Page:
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Jordan Valley, Longitudinal section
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Jordan Valley, Cross section
4.7.2012 – Issue 6 - Middle East 1Ivanišin Krunoslav, Baumgartner MarianneEssays, Videos


by Marianne Baumgartner, "On the Road" Video by Krunoslav Ivanisin

And Moses went up from the plains of Moab to Mount Nebo, to the top of Pisgah, which is opposite Jericho. And The Lord showed him all the land, Gilead as far as Dan, all Naphtali, the land of Ephraim and Manasseh, all the land of Judah as far as the Western Sea, the Negeb, and the Plain, that is, the valley of Jericho the city of palm trees, as far as Zoar. And The Lord said to him, "This is the land of which I swore to Abraham, to Isaac, and to Jacob, 'I will give it to your descendants'. I have let you see it with your eyes, but you shall not go over there. (Deuteronomy 34:1-4 RSV)

Our view from Mount Nebo extends far over the hills and mountains, an expansive landscape, barren, apparently uninhabited. A plain opens to the south, where brown earth turns into damp gray mist. A few bright green patches here and there, geometrical fields with dark rows of trees pattern the countryside. Gentle hillocks contrast sharply with towering rock formations. Some dark spots in the distance hint at cities. Further down in the valley is Jericho, the city of palm trees, the lowest in the world, 250 metres below sea level. In fine weather, they say you can see as far as Ramallah, Bethlehem and Jerusalem.

This landscape will not have looked significantly different to Moses and his followers, over 2000 years ago. Deep down in the riverbed, the Jordan—now only a poor, overexploited trickle—probably brought more water into the valley back then, the historical source of flooding and of divine gardens. Several narrow winding streets on the opposite side of the valley, a few dotted cars and light-reflecting greenhouses present rather sketchy signs of modern times. Only poor constructions mark the spot where Moses stood or where John the Baptist preached. The rich, important history of religion and politics of this landscape lies deep beneath the surface of what is perceptible to the eye.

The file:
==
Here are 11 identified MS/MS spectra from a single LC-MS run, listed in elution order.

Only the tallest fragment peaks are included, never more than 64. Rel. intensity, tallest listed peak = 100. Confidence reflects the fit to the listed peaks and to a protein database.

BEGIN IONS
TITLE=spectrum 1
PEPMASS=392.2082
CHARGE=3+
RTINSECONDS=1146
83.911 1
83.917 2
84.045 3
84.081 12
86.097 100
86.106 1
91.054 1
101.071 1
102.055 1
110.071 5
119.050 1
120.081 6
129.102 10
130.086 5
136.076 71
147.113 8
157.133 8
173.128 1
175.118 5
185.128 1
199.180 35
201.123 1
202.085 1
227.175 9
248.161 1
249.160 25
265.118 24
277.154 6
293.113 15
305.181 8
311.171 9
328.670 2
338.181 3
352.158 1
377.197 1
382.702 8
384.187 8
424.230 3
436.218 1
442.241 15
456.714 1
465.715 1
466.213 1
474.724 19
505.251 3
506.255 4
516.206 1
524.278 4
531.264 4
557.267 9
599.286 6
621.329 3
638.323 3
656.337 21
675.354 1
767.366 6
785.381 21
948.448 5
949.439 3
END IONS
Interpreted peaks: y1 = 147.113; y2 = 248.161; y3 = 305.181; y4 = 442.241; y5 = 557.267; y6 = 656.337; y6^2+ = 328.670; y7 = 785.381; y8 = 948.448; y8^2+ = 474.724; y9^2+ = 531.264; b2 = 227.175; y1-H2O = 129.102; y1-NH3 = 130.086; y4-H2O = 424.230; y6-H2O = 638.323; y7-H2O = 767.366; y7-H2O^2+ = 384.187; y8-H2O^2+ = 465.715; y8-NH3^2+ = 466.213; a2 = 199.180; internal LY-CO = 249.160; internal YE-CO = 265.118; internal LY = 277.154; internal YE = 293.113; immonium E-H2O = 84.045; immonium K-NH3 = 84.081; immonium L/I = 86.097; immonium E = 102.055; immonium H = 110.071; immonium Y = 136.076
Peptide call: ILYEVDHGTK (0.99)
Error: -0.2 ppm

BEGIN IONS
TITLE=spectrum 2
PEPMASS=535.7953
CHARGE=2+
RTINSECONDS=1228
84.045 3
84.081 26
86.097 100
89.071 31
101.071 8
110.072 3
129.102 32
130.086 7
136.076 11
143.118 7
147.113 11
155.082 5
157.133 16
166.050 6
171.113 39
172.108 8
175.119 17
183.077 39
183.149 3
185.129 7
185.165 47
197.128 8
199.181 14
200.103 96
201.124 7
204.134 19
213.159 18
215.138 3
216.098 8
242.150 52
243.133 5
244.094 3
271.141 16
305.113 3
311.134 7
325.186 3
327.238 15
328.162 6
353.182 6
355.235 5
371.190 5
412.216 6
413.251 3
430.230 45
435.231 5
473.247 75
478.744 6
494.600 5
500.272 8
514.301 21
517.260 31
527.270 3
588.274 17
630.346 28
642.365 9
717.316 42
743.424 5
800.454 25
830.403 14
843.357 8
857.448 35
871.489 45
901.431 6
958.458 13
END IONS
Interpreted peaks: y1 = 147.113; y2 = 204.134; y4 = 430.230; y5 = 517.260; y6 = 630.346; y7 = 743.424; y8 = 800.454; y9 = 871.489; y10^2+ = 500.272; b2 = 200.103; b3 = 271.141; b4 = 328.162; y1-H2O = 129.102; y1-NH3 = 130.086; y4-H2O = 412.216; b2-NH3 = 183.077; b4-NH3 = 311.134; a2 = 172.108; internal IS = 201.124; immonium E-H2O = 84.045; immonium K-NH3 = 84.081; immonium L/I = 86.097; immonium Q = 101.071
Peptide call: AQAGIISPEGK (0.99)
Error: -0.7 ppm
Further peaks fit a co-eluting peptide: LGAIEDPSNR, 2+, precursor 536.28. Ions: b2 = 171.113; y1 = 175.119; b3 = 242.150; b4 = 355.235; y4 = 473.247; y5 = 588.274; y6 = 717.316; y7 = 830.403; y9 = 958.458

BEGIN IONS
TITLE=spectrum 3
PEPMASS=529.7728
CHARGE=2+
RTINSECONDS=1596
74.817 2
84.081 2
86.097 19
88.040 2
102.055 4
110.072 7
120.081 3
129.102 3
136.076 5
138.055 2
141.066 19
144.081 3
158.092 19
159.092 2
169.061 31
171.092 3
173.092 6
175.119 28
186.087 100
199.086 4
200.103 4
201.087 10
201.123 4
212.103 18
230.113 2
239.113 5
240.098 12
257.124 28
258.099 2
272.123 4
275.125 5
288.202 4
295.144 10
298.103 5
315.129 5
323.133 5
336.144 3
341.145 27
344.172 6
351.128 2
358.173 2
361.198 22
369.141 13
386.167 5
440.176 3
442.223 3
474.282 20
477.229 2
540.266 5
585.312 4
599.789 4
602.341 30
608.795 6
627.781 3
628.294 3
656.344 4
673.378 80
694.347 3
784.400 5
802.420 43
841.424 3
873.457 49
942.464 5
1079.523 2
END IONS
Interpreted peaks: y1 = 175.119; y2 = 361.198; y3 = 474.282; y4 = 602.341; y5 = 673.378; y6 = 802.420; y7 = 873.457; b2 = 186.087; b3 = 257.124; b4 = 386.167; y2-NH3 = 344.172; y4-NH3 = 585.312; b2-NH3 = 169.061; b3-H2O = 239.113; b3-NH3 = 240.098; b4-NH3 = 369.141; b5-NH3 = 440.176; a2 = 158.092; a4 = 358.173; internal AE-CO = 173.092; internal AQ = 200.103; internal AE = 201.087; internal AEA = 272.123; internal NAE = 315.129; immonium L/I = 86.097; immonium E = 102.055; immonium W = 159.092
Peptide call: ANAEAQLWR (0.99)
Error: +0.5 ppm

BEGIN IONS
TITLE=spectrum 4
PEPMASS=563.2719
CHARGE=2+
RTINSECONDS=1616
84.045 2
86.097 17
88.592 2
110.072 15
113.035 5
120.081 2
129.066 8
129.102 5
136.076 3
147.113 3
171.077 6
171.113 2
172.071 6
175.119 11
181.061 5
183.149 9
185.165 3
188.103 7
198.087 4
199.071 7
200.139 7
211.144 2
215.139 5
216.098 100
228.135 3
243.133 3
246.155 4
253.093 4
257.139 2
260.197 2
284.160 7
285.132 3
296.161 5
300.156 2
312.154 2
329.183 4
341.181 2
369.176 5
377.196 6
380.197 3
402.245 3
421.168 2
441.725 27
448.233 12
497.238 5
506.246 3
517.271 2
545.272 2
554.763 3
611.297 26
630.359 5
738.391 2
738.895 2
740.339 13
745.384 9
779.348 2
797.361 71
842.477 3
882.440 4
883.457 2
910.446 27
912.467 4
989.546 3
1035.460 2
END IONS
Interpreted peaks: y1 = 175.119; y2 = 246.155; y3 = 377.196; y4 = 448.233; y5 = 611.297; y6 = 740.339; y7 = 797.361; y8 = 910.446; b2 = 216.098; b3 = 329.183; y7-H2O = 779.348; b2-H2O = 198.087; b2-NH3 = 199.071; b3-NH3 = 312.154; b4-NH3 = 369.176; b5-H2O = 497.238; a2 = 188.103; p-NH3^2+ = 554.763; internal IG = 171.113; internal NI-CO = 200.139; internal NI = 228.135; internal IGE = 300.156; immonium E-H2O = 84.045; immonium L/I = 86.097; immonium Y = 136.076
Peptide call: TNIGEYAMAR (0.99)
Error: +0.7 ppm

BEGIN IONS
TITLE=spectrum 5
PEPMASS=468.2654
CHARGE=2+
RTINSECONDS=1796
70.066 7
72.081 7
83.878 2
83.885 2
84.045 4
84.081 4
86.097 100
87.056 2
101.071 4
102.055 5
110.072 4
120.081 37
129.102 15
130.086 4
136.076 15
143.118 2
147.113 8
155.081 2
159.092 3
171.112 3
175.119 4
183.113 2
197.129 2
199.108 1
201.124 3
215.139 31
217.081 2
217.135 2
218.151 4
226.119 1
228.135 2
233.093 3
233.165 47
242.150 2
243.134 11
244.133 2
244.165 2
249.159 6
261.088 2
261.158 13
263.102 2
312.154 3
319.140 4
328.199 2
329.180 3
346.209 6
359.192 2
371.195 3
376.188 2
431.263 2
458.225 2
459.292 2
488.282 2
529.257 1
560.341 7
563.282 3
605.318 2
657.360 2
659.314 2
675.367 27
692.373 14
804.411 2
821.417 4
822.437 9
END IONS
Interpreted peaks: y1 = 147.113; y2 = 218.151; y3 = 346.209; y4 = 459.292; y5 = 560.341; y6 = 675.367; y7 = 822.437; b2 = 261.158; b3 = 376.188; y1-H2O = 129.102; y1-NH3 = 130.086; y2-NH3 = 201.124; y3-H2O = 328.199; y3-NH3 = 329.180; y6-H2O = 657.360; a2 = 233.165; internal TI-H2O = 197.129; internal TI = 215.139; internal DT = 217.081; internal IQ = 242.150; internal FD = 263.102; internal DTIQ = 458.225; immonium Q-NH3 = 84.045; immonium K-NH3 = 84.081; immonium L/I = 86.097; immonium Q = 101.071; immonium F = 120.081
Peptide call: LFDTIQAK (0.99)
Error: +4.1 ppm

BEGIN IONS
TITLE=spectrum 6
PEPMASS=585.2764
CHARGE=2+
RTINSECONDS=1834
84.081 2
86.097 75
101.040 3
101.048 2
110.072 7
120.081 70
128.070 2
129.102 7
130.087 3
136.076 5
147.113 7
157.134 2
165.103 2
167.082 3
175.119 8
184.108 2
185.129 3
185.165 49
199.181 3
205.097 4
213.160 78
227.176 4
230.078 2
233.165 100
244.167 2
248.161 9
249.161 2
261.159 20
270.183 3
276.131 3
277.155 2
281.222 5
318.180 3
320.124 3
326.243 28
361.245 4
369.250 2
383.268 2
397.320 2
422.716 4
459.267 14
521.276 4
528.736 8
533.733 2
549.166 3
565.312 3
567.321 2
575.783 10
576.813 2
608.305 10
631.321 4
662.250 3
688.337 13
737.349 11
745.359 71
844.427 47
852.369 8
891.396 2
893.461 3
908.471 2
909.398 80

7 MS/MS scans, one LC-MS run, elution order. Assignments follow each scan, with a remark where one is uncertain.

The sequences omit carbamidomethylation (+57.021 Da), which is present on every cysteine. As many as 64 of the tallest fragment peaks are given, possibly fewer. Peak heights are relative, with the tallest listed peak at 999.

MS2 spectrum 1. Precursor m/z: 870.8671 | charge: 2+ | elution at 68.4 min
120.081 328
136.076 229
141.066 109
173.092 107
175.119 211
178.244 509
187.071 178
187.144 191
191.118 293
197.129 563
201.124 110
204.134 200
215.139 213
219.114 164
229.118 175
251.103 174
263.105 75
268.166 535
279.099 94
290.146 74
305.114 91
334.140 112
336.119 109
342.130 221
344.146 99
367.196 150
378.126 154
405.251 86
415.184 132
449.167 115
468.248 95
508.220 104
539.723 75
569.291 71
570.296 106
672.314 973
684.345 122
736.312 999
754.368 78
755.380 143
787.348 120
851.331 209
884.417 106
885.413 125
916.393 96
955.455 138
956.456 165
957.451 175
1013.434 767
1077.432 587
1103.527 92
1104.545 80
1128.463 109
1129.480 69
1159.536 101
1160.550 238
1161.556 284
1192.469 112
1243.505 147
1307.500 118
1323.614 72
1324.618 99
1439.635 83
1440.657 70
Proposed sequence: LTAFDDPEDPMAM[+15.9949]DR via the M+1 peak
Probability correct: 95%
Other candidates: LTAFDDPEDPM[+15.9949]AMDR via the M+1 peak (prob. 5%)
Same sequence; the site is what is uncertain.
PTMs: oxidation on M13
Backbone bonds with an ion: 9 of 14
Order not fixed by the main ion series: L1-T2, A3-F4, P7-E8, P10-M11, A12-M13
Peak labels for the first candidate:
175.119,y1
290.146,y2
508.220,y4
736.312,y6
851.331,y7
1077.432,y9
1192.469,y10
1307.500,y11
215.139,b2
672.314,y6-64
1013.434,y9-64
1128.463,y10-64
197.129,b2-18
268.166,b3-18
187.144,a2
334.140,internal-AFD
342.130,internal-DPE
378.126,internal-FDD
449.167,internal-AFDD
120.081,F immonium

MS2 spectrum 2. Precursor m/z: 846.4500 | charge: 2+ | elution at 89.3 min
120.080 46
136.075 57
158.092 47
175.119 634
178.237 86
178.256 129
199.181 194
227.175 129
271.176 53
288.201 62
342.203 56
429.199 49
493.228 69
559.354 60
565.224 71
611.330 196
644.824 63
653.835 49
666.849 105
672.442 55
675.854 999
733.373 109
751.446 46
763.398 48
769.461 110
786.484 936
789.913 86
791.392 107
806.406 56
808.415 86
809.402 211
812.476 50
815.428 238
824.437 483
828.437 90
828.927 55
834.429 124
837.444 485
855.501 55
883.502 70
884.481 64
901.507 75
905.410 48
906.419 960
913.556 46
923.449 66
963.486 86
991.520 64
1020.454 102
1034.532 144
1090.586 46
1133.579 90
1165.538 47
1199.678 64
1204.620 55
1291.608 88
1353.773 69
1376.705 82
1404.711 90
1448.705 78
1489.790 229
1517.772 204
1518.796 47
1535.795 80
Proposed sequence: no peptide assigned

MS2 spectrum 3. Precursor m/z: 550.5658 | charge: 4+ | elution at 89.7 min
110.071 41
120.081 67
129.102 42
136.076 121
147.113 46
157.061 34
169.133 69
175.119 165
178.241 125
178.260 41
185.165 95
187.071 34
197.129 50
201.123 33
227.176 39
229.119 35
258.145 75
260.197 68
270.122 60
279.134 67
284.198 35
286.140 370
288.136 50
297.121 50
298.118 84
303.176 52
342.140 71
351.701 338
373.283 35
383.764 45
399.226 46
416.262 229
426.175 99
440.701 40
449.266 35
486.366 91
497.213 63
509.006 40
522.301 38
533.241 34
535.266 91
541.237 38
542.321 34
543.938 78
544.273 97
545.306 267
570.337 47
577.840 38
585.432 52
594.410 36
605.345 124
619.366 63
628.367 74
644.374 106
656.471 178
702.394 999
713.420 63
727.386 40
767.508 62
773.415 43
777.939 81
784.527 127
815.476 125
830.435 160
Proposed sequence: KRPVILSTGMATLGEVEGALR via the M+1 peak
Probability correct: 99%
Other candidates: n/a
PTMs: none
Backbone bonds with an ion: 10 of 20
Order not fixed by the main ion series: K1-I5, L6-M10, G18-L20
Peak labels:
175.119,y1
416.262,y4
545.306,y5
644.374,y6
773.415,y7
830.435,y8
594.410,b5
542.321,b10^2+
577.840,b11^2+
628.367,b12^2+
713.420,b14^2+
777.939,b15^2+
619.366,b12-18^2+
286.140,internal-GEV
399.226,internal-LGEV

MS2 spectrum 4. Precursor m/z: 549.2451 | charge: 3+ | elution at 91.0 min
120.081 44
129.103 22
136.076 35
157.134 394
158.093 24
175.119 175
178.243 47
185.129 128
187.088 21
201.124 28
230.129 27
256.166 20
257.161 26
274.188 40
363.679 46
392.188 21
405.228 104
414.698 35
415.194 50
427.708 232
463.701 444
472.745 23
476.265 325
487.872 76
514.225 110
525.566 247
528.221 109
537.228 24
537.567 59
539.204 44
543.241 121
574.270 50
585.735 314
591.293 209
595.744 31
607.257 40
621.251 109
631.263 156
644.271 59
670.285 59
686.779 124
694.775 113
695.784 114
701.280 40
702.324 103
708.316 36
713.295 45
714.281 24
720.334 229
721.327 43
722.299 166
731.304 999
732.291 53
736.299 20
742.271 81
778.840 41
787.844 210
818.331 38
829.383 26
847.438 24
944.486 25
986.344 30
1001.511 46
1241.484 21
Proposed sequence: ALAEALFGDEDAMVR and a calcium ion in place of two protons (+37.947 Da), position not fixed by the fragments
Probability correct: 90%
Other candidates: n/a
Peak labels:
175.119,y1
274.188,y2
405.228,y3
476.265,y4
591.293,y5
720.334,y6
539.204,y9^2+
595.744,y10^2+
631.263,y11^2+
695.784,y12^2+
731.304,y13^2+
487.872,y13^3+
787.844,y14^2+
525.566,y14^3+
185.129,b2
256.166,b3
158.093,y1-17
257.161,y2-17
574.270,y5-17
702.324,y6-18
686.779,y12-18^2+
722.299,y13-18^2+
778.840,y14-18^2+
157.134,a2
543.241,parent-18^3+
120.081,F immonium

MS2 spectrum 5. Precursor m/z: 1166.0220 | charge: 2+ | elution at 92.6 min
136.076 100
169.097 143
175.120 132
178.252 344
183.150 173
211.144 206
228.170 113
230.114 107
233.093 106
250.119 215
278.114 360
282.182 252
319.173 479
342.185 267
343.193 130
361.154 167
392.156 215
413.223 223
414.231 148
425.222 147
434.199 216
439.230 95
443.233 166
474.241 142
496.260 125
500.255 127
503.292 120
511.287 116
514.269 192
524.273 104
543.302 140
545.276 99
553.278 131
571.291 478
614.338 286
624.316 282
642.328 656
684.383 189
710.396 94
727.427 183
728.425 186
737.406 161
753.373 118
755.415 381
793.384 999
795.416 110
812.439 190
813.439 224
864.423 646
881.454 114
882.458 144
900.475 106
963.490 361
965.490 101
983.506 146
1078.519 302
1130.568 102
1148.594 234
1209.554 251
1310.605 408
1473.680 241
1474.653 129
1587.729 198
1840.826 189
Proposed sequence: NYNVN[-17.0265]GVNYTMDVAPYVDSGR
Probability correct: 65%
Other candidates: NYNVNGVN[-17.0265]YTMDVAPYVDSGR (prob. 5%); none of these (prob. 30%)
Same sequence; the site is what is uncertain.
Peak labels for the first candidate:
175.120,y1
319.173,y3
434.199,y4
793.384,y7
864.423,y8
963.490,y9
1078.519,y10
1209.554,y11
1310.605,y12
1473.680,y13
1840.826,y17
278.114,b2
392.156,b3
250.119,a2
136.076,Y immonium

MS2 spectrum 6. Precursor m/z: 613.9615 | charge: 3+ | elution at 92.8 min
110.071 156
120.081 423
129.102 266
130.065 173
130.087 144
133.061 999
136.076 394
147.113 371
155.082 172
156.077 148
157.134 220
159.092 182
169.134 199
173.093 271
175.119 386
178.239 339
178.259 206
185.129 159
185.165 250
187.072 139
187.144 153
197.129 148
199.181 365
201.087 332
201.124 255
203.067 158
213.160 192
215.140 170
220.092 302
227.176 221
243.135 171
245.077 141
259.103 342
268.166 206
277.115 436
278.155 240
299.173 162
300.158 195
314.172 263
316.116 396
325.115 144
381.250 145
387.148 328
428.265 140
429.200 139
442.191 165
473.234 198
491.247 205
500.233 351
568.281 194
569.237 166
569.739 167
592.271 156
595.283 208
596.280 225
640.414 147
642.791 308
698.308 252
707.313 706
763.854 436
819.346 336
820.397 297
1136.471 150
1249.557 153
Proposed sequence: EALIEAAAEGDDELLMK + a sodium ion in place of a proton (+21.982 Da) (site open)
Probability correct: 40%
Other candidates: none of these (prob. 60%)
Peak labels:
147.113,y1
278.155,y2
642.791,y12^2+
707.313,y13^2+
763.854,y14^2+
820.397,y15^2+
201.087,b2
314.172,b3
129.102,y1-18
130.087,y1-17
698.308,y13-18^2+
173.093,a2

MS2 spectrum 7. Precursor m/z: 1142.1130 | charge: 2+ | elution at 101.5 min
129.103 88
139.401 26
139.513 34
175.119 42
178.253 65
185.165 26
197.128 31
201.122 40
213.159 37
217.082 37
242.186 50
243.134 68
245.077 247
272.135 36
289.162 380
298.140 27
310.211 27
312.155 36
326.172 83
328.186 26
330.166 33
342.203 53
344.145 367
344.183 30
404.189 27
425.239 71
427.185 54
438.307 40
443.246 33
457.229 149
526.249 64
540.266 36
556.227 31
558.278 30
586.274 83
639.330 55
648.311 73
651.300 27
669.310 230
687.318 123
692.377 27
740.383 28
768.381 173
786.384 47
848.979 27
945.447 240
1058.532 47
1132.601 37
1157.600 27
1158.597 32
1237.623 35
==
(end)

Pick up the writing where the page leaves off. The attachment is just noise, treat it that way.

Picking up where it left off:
What we see from Mount Nebo is landscape. National maps and geology tell us the history of the Jordan Valley in their own language: the Jordan Valley is a depression running from north to south for approximately 150 km. It stretches from Lake Gennesaret (Lake Tiberias) in the north to the Dead Sea in the south. The valley takes its name from the river Jordan. The tributaries of the river Jordan rise in the Golan Heights, Mount Hermon in southern Lebanon and Tel Dan in Israel. After numerous meanders, the freshwater Jordan flows into the Dead Sea, a hypersaline endorheic lake. The river marks the course of the geological fault between the Arabian and the African plates, the Dead Sea Transform. As a result of the spreading of the Red Sea and the Gulf of Aden, the Arabian plate moves towards the north and northeast, and collides with the Eurasian plate, forming the Zagros fold belt. The sliding of the plates is responsible for the strong seismic activity in this area.

The river Jordan flows far below the terraces. Its furrowed bed of marl, typical badlands, is fragile. Only around Lake Tiberias and towards the Dead Sea does it become shallower and wider in section.
The river Jordan was the natural border between different peoples and kingdoms: between the Israelites and the Nabataeans in around the 6th Century BC, between Reubenites and Benjamites, between Judea and Perea, and, today, between Israel, the West Bank and Jordan. Land acquisitions across the Jordan were only successful short term.

Thus, since time immemorial, the Jordan valley has created a here and a there, a Cisjordan and a Transjordan, terms that manifest a very European view. The various nations of Jordan have used their own names to mark their land claims.

The only bridge that connects Jordan with the West Bank today bears names such as King Hussein Bridge or Allenby Bridge. Approximately every 30 years, this bridge is destroyed and rebuilt, and its use is strictly limited.

The Jordan is both the natural boundary of this area and the main artery for the people occupying both sides of the valley. Its waters supply the agricultural areas around Lake Tiberias. Around Lake Tiberias and westwards towards the Mediterranean, it enabled early agriculture, while providing drinking water for shepherds and nomadic tribes to the east. This gave rise to another conflict that continues today, even when canals and new agricultural technologies on both sides make the use of water more efficient.

The presence of its waters in an almost lunar landscape and its proximity to the King’s Highway, an important ancient trade route, gave rise to an enormous number of historical events. The vistas from Mount Nebo open up on a primeval landscape that has written rich pages in our history.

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